Food Flavorings Come Under Fire | Chemical & Engineering News
Volume 93 Issue 24 | p. 22 | Concentrates
Issue Date: June 15, 2015

Food Flavorings Come Under Fire

Department: Government & Policy
Keywords: flavorings, FDA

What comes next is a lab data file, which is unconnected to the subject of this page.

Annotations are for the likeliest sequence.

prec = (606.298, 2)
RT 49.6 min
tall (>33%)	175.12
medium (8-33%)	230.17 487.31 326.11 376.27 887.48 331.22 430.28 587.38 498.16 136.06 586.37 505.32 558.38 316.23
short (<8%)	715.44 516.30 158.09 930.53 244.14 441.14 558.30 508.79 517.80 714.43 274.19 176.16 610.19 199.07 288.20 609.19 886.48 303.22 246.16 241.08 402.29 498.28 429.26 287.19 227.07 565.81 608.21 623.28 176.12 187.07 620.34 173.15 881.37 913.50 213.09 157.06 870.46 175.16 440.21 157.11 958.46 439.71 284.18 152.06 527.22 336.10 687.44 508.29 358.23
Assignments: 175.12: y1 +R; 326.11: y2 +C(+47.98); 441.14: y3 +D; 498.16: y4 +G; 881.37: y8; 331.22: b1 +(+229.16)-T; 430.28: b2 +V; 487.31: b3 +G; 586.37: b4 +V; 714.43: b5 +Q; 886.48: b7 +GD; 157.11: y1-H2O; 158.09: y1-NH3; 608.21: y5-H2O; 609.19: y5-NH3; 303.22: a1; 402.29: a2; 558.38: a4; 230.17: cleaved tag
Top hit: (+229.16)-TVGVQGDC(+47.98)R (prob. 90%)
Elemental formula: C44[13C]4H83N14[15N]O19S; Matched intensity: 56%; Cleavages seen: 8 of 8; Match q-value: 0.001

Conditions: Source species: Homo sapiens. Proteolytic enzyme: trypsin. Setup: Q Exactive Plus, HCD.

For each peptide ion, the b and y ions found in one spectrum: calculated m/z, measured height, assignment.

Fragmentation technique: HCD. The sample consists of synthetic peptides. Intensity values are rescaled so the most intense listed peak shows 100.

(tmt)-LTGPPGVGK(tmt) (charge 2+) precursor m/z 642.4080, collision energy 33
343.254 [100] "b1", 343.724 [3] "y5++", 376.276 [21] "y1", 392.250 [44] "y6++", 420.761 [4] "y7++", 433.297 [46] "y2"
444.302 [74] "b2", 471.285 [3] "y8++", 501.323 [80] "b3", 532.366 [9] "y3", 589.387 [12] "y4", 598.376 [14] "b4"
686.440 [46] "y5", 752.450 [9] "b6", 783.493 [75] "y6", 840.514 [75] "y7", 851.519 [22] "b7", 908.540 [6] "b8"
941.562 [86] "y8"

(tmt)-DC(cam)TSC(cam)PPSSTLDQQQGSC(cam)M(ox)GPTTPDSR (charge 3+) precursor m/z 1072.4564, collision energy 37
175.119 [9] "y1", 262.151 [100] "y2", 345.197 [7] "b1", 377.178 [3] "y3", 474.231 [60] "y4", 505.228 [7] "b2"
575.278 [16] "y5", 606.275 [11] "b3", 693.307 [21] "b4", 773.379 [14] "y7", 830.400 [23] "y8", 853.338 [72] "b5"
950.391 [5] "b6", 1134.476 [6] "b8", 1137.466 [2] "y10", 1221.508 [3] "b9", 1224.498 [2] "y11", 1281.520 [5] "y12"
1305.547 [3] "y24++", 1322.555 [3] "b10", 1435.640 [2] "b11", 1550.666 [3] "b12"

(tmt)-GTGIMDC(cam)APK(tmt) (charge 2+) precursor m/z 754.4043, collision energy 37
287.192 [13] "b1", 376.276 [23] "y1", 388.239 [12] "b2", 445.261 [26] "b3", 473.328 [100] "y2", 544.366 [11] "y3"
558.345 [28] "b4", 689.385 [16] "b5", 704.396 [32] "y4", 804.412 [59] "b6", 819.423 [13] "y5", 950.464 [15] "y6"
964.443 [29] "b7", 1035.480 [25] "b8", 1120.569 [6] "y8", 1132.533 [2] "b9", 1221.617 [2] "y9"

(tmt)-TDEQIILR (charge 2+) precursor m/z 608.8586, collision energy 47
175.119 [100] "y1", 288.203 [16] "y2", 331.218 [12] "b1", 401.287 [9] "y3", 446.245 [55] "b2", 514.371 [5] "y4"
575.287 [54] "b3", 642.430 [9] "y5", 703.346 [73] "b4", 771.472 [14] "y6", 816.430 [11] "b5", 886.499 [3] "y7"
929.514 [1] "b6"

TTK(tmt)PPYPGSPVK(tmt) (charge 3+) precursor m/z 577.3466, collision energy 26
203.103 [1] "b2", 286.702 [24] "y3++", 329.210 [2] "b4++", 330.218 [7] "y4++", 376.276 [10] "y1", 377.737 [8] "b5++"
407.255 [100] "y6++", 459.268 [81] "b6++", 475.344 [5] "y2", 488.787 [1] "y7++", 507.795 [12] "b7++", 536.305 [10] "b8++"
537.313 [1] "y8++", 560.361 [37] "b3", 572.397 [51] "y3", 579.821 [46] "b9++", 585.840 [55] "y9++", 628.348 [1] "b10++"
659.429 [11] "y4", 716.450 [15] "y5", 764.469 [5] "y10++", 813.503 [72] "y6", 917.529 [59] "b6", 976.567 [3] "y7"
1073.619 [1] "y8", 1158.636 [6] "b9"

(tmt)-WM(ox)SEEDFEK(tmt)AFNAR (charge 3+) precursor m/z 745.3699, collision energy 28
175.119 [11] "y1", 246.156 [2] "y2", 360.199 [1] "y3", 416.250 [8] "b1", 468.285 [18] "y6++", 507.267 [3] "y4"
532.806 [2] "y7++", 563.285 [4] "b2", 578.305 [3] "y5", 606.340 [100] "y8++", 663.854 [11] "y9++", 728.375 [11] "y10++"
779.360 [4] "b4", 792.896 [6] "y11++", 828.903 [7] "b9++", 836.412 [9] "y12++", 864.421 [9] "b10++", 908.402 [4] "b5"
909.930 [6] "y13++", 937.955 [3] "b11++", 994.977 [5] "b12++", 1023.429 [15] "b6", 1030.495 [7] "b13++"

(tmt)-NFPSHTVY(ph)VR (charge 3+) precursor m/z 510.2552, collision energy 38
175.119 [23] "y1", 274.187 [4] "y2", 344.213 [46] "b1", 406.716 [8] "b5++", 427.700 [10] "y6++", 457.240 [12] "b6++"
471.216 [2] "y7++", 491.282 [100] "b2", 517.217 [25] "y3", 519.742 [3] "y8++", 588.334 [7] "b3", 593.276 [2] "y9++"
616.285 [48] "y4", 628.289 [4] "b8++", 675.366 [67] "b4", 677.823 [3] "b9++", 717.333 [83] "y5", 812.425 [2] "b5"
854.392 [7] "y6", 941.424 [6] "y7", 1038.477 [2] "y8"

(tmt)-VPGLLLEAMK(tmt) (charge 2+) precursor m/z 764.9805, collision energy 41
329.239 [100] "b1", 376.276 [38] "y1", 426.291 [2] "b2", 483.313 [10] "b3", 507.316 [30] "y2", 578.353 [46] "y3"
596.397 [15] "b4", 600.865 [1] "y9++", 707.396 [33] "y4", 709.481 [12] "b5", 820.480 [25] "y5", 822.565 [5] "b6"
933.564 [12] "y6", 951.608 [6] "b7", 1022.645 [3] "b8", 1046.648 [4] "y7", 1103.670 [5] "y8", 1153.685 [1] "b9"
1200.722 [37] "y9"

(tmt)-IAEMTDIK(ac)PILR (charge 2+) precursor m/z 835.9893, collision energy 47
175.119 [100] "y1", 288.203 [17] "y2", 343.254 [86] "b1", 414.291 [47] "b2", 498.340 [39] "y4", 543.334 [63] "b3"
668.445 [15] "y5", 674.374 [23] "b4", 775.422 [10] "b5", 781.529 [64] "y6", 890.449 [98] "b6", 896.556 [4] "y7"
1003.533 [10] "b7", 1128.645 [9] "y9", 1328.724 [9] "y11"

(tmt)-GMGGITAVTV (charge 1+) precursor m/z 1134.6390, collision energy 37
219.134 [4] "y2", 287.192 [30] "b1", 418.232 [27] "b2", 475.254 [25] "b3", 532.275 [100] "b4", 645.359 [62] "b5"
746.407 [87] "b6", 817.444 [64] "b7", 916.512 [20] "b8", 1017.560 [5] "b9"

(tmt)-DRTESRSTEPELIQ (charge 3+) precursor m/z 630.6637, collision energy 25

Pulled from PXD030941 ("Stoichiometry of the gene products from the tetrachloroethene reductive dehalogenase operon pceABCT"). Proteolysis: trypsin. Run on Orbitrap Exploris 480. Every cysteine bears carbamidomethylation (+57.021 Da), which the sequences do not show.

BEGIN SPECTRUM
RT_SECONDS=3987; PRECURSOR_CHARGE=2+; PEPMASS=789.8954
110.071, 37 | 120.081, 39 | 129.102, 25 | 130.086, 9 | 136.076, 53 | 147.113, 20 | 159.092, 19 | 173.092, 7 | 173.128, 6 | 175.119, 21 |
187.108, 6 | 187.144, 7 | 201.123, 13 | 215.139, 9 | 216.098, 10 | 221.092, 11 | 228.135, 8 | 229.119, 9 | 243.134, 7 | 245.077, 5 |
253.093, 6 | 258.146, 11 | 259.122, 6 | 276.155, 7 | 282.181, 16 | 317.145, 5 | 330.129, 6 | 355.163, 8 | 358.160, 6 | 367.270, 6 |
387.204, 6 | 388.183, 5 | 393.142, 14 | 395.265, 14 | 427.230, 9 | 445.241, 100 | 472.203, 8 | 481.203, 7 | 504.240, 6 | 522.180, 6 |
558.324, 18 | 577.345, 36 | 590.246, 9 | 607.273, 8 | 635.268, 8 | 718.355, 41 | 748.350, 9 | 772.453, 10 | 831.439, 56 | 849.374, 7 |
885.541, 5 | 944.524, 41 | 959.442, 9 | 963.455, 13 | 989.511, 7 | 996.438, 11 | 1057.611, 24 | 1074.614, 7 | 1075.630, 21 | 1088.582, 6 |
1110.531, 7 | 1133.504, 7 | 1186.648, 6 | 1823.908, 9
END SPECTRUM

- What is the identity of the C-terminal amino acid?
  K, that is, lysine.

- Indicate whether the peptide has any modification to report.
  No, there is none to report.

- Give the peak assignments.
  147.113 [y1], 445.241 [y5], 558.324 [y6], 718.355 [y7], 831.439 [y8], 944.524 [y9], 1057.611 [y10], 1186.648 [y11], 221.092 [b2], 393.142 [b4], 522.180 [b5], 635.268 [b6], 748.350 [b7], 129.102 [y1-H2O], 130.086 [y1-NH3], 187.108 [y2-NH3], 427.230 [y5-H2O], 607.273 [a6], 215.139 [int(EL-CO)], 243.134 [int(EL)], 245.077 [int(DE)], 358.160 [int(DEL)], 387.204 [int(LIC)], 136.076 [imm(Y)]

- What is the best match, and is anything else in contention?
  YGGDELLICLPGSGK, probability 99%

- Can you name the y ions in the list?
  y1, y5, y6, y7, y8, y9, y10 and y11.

A coalition of consumer and health advocacy groups is urging FDA to ban eight synthetic flavorings from cookies, ice cream, candy, and other foods and beverages, claiming the chemicals cause cancer in laboratory animals. The flavorings have been allowed in food for more than 40 years. They are benzophenone (also known as diphenyl ketone); ethyl acrylate; eugenyl methyl ether (also known as 4-allylveratrole or methyl eugenol); myrcene (also known as 7-methyl-3-methylene-1,6-octadiene); pulegone (also known as p-menth-4(8)-en-3-one); pyridine; styrene; and trans,trans-2,4-hexadienal. FDA and consumers have little information about which food products contain the chemicals and in what amounts, the groups say in a June 10 petition. By law, FDA is required to prohibit food additives known to cause cancer in lab animals. Seven of the flavorings were approved by FDA in 1964 before such animal studies were conducted. The other flavoring was self-approved by industry in 1974 as “generally recognized as safe.” The petitioners argue that FDA should immediately ban the flavorings to prevent their continued use.

 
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